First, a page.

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by Grace Chapman, Director of Horticulture, Lewis Ginter Botanical Garden 

Daffodils are just one of the many collections here at Lewis Ginter Botanical Garden. Photo by Tyler Darden

Daffodils are just one of the many collections here at Lewis Ginter Botanical Garden. Photo by Tyler Darden

Did you know that botanical gardens are actually museums? The big difference is that instead of having collections of artwork or historical objects, we have living collections. All of our plants are documented, numbered, and tracked, just like other museum collections.

The Garden combines various types of plants into landscaped gardens to support its mission of educating the public and connecting them to the natural world. These gardens are designed for beauty, function, structure, or theme. The Garden serves as a place for visitors to view, enjoy and learn about the plants in a garden setting. The specimens in the Garden’s collections are some combination of new, unusual, interesting, native, exotic, or rare plants in beautiful, creative, and sustainably managed settings.

Narcissus 'Cum Laude' one of the many daffodils in the Garden's collection. Photo by Tyler Darden

Narcissus ‘Cum Laude’ one of the many daffodils in the Garden’s collection. Photo by Tyler Darden

Plants are added or removed based on our Living Collections Policy. The purpose of this policy is to provide guidelines for Lewis Ginter Botanical Garden as it expands and evaluates its collections. Having a policy about the plants in our garden sets us apart from a display garden. This policy provides a protocol for plant acquisitions, deaccessioning, collecting, propagating, and disseminating plant material.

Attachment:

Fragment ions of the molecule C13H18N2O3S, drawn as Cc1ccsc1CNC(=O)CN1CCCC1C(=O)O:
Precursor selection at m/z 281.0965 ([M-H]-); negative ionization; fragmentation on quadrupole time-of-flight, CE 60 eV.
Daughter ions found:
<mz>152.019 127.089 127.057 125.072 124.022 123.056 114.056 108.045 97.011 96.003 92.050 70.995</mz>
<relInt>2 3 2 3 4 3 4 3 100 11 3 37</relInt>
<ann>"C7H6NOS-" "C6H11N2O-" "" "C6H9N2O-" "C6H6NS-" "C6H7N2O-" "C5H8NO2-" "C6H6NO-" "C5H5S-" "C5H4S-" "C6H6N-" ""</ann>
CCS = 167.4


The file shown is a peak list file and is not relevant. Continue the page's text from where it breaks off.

When adding plants to our collection, the plant has to fit into a category of one or more of our five core collections.
• Historic Collections include plants that were here during Grace Arents’ time.
• Stewardship Collections include plants that are well-adapted to our area, both native and non-native.
• Display Collections support our educational mission by helping us inspire visitors and interpret our natural world.
• Economic Botany Collections include plants that provide crucial nourishment, healing, or practical benefits to mankind.
• Natural Area Collections are the uncultivated grounds of the Garden that are subject to spontaneous generation of native, as well as exotic plants. These areas are maintained by natural regeneration of the present vegetation and are only controlled for invasive species.
This year, we are excited to add to our collection of living specimens, with the help of a few NEW donor-funded gardens. The Joan Van Arnam Memorial Azalea Walk will display evergreen and deciduous specimens of rhododendrons and azaleas in a rainbow of colors. The George Bragdon Daffodil Garden will show a spectacular display of spring blooming daffodils, but also provide all-season interest and sensory plants in universally accessible raised beds. The Linda Simon Hosta Collection will enhance our woodland display with new hosta varieties in all shapes and sizes. As a plant-geek, I’m thrilled to be able to try out new, cool plants. As a public garden professional, I’m excited to be adding plants to our collection that will delight and inspire our visitors and contribute to our mission by following the road map of our Living Collections Policy.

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One Response to “Why Do Collections Matter?”

  1. [...] — the George Bragdon Daffodil Garden.  The Bragdon memorial garden will show a spectacular collection of over 50 varieties of daffodils, but is designed with all-season interest — with [...]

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